Training Tuesday: it’s all about finesse

[note: I meant to post this after TRI101 yesterday but got sidetracked with RAGE, for reasons which I’ll explain shortly.]

I’ve been super busy since my last Training Tuesday post with a variety of projects (new job means finishing up the old job’s work!), so I skipped a couple of weeks. I did, however, join Strava, so if you’re on there feel free to follow me.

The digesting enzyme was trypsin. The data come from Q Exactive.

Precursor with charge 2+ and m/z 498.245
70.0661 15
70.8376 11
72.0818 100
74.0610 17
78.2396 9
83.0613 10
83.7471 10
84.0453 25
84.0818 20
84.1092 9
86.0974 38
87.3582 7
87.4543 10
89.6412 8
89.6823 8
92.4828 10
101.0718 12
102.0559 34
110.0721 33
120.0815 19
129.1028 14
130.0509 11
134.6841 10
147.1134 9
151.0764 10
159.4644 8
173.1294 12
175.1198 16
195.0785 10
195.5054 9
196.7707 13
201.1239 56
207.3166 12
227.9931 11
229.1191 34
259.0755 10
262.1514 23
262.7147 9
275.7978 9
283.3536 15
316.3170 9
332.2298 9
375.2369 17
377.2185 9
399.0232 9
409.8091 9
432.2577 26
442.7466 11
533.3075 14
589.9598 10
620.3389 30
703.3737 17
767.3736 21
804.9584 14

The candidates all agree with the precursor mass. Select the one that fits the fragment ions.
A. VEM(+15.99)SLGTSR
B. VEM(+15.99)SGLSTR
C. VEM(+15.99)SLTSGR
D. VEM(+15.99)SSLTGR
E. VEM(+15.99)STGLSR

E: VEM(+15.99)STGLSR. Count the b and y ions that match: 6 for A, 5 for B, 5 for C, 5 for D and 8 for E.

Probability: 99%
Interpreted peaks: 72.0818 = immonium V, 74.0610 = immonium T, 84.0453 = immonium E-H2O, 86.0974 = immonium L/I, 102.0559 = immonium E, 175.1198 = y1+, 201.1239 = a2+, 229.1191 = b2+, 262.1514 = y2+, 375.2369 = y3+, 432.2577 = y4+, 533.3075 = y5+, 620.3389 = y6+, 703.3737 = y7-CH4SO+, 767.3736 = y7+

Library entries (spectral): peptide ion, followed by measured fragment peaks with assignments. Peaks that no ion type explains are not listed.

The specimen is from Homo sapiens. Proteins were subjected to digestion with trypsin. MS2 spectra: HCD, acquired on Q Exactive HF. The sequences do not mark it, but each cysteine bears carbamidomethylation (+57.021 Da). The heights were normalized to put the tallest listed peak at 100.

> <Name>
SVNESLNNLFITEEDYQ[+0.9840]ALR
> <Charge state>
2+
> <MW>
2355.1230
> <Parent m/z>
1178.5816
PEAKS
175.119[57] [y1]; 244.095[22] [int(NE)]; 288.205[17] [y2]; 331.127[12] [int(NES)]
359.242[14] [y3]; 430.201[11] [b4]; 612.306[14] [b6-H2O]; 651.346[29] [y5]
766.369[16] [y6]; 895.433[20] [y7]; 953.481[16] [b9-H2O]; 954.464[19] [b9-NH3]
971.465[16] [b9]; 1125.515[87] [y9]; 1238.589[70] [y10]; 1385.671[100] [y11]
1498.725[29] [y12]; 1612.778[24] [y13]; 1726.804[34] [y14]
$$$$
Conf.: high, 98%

TRI101 has continued to rock right along. Two weeks ago we did a timed mile (8:08, a new PR for me) plus about 2.5 miles worth of hill work; last week we did two 2-mile runs at Indian Creek, with some core work in between, and tonight we did a brick. I finally got back into the pool and am slowly cranking up my distance. You don’t get a lot of training benefit from just swimming super long distances without stopping; instead, the best advice I’ve seen is that you should swim for whatever the total time you expect in the race is. For example, if you swim 400m in 8 minutes, and you’re getting ready to swim a 1500m race, swim at least 3×400 with short rests and you’re good to go. I’m trying to work up to swimming 1000m in one session, even with rest breaks. That will cover me for any of the sprint-distance events I’m doing this year or next, and will give me a solid base for next season if I move up to Olympic distance races, which feature a 1500m swim.